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No more signal illustration of the ways of providence is to be found in the whole of the scriptures than the case of Joseph—the most illustrious of all the sons of Jacob. It is not merely that great results came out of unpromising experiences; this might happen when the results are not of God, for there are things that are not of God. But the whole case is declared to be a case of divine manipulation. Thus Joseph told his brethren who had sold him into Egypt:

“God sent me before you to preserve you a posterity in the earth. . . . So now it was not you that sent me hither, but God (Genesis 45:7-8).

Again, after his father’s death, when his brothers, fearing Joseph’s resentment for what they had done to him, sought to propitiate him, he said, after reassuring them,

“As for you, ye thought evil against me, but God meant it unto good to bring to pass, as it is this day, to save much people alive” (Genesis 50:20).

So, also, we have the oft-recurring remark, “And the Lord was with Joseph:” and the statement of David in Psalm 105: God “sent a man before them, even Joseph, who was sold for a servant.”


            In studying the events of Joseph’s life, therefore, we are studying a case in which God was at work beyond all question; and from which, therefore, we shall be able to learn instruction with regard to the experiences of our own lives, if our lives, like his, are framed in the fear of God and committed to His keeping in prayer and well-doing; for his case, like all the others, was “written for our learning.”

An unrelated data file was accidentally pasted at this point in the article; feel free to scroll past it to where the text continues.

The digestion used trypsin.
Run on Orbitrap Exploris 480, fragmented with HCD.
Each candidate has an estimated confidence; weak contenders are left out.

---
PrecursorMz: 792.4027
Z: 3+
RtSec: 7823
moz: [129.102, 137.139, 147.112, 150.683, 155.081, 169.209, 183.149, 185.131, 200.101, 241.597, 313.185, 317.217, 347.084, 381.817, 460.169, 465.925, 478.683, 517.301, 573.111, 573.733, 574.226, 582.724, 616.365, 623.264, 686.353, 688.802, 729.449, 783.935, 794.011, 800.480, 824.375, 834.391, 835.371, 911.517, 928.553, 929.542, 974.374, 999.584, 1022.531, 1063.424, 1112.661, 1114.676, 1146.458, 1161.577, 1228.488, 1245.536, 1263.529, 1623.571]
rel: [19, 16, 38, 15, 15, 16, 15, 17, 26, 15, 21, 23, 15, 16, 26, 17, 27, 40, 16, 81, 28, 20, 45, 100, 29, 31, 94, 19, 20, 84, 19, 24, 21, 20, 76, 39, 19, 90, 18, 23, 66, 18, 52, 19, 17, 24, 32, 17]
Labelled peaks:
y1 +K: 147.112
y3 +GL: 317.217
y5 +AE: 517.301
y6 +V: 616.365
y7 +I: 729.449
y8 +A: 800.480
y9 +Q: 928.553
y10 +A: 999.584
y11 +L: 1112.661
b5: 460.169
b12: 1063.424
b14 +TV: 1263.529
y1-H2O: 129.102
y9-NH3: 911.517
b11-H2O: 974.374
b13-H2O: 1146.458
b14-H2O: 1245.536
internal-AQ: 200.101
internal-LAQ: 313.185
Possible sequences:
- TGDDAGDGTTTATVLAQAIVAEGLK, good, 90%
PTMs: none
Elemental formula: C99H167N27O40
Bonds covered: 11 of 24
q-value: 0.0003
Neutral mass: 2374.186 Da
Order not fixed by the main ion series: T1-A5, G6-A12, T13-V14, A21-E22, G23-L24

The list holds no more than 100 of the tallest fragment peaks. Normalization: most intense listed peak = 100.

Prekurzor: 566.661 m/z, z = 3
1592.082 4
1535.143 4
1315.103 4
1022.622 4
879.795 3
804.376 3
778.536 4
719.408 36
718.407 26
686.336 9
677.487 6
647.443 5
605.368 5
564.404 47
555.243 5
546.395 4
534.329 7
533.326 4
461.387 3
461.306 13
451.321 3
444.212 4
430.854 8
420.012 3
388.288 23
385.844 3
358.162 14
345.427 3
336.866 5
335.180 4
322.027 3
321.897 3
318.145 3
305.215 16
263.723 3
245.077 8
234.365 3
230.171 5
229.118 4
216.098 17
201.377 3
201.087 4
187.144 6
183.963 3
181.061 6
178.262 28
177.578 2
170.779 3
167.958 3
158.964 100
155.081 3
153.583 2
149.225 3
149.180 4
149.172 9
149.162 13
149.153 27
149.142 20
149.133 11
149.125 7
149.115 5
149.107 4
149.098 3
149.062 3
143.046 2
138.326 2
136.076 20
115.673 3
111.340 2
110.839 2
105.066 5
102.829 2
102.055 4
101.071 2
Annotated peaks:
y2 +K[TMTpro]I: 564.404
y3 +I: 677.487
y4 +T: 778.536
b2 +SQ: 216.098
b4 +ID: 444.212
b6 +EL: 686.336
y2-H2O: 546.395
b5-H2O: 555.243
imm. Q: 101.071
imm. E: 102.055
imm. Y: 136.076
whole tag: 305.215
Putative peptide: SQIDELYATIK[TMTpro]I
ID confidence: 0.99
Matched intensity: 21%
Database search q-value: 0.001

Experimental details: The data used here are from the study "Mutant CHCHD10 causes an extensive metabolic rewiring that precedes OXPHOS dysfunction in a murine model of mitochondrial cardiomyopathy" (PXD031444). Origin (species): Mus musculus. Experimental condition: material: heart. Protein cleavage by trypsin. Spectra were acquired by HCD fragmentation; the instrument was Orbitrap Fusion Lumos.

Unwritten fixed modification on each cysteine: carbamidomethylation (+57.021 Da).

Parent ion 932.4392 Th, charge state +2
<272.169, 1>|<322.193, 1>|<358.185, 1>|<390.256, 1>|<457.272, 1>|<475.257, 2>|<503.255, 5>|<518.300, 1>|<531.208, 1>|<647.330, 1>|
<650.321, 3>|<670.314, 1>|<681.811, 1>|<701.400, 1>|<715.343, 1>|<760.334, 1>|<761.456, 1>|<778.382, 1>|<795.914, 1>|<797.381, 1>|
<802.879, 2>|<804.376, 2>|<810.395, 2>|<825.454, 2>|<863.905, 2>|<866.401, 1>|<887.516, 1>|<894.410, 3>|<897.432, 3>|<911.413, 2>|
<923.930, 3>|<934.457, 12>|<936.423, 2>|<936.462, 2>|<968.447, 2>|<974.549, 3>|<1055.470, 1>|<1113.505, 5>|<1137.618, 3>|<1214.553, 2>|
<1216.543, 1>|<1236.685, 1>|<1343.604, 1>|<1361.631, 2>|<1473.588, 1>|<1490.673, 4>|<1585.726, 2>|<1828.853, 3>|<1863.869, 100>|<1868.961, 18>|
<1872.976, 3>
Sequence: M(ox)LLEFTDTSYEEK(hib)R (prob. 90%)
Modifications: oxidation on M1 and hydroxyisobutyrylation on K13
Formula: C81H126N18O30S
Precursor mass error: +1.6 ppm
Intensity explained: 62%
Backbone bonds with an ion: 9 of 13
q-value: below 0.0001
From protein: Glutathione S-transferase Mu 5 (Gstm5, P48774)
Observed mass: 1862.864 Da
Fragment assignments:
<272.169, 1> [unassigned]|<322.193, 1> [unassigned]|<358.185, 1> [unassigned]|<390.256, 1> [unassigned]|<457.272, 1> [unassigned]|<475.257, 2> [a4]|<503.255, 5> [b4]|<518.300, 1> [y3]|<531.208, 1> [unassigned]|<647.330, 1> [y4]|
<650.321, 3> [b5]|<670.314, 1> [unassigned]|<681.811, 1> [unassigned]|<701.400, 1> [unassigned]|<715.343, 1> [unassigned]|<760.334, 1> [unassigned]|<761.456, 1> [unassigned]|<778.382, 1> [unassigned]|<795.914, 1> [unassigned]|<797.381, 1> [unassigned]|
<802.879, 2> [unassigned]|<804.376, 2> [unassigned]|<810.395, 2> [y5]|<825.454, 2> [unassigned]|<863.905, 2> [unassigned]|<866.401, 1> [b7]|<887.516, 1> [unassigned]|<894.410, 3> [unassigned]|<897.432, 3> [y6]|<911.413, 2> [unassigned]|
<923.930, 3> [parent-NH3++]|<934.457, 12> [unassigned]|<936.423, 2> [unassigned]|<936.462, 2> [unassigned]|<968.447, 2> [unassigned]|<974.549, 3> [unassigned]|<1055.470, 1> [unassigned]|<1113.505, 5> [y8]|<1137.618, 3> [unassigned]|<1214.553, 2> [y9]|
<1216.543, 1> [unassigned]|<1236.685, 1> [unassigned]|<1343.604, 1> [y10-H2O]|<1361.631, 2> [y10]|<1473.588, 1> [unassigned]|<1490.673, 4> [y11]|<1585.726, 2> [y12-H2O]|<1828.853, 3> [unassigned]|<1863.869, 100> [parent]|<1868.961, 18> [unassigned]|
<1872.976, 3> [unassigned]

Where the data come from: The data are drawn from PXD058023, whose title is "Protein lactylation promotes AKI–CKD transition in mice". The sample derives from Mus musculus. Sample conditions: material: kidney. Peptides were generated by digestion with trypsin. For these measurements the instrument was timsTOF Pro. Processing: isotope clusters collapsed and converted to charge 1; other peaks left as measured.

Joseph enjoyed a sunny youth at home till he was seventeen.

                        “Jacob loved him more than all his children.”

But this sunny youth was not unclouded. The ill-feeling of his brothers was a shadow in the sky. This existed without any cause from Joseph—at least without a cause for which he could be held responsible. He dreamt prophetic dreams. Perhaps he did not know they were prophetic. At all events, he told them to his brethren, who were angered at them because they exhibited Joseph in the position of supremacy over them all. These dreams were of God, as we may understand Joseph afterwards recognised from his declaration to Pharaoh:

“It (the power to interpret dreams) is not in me: God will give Pharaoh an answer of peace;”

And also his question to the butler and the baker in prison:

                        “Do not interpretations belong to God?”

All dreams are not of God: very few are. Dreams come of the multitude of business (Eccles. 5:3).

“He that hath a dream, let him tell his dream; but he that hath My word, let him speak it faithfully. What is the chaff to the wheat, saith the Lord” (Jer. 23:28).

Yet there were dreams that were from God:

“If there be a prophet among you, I the Lord will make Myself known unto him in a vision, and will speak unto him in a dream” (Numbers 12:6).